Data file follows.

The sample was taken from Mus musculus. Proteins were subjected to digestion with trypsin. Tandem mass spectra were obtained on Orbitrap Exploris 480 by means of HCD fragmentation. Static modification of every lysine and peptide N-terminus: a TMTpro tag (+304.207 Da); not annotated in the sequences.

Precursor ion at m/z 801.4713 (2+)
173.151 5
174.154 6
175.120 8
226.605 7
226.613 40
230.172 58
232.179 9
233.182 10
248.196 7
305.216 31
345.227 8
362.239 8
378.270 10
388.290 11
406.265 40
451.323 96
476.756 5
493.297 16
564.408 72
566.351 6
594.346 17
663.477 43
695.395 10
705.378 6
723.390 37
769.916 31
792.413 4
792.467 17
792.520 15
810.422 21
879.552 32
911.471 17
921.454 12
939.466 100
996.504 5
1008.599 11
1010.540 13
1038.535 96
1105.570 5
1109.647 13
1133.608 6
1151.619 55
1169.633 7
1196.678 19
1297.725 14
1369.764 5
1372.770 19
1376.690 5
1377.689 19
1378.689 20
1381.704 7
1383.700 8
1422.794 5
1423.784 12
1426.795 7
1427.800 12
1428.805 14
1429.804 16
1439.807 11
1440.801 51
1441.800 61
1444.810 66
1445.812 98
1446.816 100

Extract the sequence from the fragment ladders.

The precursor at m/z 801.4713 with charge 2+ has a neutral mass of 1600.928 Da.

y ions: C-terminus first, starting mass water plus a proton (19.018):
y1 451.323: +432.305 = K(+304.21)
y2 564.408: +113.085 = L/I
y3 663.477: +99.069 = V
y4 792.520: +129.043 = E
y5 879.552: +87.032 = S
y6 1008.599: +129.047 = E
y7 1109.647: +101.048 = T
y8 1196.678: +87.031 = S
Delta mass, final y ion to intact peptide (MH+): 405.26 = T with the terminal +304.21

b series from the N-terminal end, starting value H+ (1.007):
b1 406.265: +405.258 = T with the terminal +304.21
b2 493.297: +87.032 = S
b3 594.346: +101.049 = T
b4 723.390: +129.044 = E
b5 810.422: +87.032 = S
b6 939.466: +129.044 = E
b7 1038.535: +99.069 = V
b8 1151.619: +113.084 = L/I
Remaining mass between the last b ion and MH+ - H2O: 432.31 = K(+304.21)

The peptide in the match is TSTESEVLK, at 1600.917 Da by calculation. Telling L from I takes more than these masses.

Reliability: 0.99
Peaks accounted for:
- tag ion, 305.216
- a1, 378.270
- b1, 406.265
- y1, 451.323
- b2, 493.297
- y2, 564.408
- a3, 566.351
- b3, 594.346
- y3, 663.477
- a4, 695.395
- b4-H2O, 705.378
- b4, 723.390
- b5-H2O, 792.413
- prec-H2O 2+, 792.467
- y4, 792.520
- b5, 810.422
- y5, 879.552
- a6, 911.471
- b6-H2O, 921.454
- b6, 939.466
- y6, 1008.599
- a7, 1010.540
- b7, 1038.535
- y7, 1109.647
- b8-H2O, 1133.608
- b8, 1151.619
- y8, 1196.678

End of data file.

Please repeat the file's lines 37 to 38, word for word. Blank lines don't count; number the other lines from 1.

996.504 5
1008.599 11